Web Developer: Career Summary, Job Outlook, and Education Requirements

Explore the career requirements for Web developers. Get the facts about salary, education requirements, licensure, and job duties to determine if this is the right career for you. Schools offering Graphics & Multimedia Management degrees can also be found in these popular choices.

What is a Web Developer?

Web developers are responsible for designing, creating, and maintaining websites. Web developers combine their artistic talents in design with their tech savvy in order to create aesthetically pleasing websites that function smoothly and quickly. Developers typically work closely with clients, both individuals and companies, to help make their vision come to life. Take a look at the following chart for an overview of how to enter this field.

Education Required Associate's degree or higher
Certification Certification options in software and programming languages are available
Key Skills Creativity, concentration, customer service relations, attention to detail
Job Growth (2014-2024) 27%*
Median Salary (2015) $64,970*

Source: *U.S. Bureau of Labor Statistics

What Would My Job Duties Be as a Web Developer?

As a Web developer, you'll be responsible for the layout, look and feel of websites. You'll build sites using programming languages and graphic design, and often manage a website after it's been developed. To be a Web developer, you must be skilled in graphic design software, problem-solving, scripting, network protocols and browser compatibility. You might purchase and implement software programs to fix problems and help sites run faster, or you may specialize in developing applications for websites.

What Is the Job Outlook?

According the U.S. Bureau of Labor Statistics, employment for Web developers was expected to increase 27% from 2014-2024 (www.bls.gov). The demand for Web developers specifically was expected to be strong due to increases in Internet users, Internet services and data sent over the Internet. To increase your employment prospects, it is in your best interest to earn a degree and certification.

What Education Do I Need?

While hands-on experience is the most important type of preparation you'll need to become a Web developer, many employers look to hire those with at least an associate's degree in Web development or Web design. Some undergraduate and graduate programs offer concentrations in a specific area of Web development, such as Web applications, multimedia, e-learning, e-commerce and visual design. In a bachelor's degree program, you can take courses like typography, flash media design, e-commerce tools, graphic design and Web authoring. Alternatively, a certificate program in Web design can be completed together with a non-Web design bachelor's degree program, such as computer science or graphic design.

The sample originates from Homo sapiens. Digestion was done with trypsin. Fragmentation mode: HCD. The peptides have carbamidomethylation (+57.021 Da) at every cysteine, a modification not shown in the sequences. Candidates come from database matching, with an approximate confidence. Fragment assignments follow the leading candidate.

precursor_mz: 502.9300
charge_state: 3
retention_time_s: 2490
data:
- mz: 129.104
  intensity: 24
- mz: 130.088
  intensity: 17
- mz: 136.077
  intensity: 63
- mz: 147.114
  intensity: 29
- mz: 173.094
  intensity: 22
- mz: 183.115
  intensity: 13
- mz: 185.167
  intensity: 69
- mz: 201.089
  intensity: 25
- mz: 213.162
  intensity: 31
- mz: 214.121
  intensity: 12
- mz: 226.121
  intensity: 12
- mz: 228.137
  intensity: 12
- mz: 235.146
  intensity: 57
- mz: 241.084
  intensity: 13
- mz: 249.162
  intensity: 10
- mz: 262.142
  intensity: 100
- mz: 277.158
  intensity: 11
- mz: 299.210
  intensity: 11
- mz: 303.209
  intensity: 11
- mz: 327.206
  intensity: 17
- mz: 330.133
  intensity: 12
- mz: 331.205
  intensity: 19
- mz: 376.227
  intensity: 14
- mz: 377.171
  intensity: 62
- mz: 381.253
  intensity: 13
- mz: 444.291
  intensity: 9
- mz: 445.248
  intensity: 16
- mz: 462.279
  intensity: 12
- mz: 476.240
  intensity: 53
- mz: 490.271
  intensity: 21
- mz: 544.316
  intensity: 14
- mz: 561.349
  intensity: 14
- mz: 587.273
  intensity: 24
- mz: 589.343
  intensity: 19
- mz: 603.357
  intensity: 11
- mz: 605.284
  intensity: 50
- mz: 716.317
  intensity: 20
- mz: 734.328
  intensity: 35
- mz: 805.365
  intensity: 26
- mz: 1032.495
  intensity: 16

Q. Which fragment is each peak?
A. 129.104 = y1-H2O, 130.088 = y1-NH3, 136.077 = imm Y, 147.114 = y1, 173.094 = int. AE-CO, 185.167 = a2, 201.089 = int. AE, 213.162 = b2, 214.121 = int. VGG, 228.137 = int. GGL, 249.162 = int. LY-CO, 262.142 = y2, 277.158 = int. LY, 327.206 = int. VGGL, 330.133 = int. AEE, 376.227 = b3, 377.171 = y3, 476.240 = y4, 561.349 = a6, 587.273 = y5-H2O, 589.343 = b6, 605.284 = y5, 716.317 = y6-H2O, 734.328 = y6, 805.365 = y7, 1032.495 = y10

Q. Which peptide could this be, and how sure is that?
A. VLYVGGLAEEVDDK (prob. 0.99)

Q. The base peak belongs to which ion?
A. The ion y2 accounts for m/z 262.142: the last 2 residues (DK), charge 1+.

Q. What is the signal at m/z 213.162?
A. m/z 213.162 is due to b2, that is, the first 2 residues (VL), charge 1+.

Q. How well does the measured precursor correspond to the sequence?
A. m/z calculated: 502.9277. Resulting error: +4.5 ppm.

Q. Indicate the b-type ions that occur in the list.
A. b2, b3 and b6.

Graduate-level programs, like master's degree or professional certificate programs, focus more heavily on programming languages, Web design strategy and project management. If you enroll in a graduate program in Web design, you may take classes like content management systems, website architecture, business-to-business systems and database interfacing.

After earning your degree, you may want to consider earning certification, which is available through product vendors, training programs and professional organizations. Certification can show that you are proficient in a programming language, specific type of software or other specialized aspect of Web development. One company that offers certification for Web developers is the Certified Internet Web Professional (CIW). Through the CIW, you can complete training and then pass an exam to earn certification in JavaScript, Perl or database design.

What Are Some Related Alternative Careers?

There are a number of careers related to web development that individuals may be interested in. From an artistic perspective, careers in graphic design, multimedia art, and animation all require individuals to have strong artistic and design skills, as well as knowledge of technology. Careers are also possible in computer programming, computer support, and computer and information systems management.

To continue researching, browse degree options below for course curriculum, prerequisites and financial aid information. Or, learn more about the subject by reading the related articles below:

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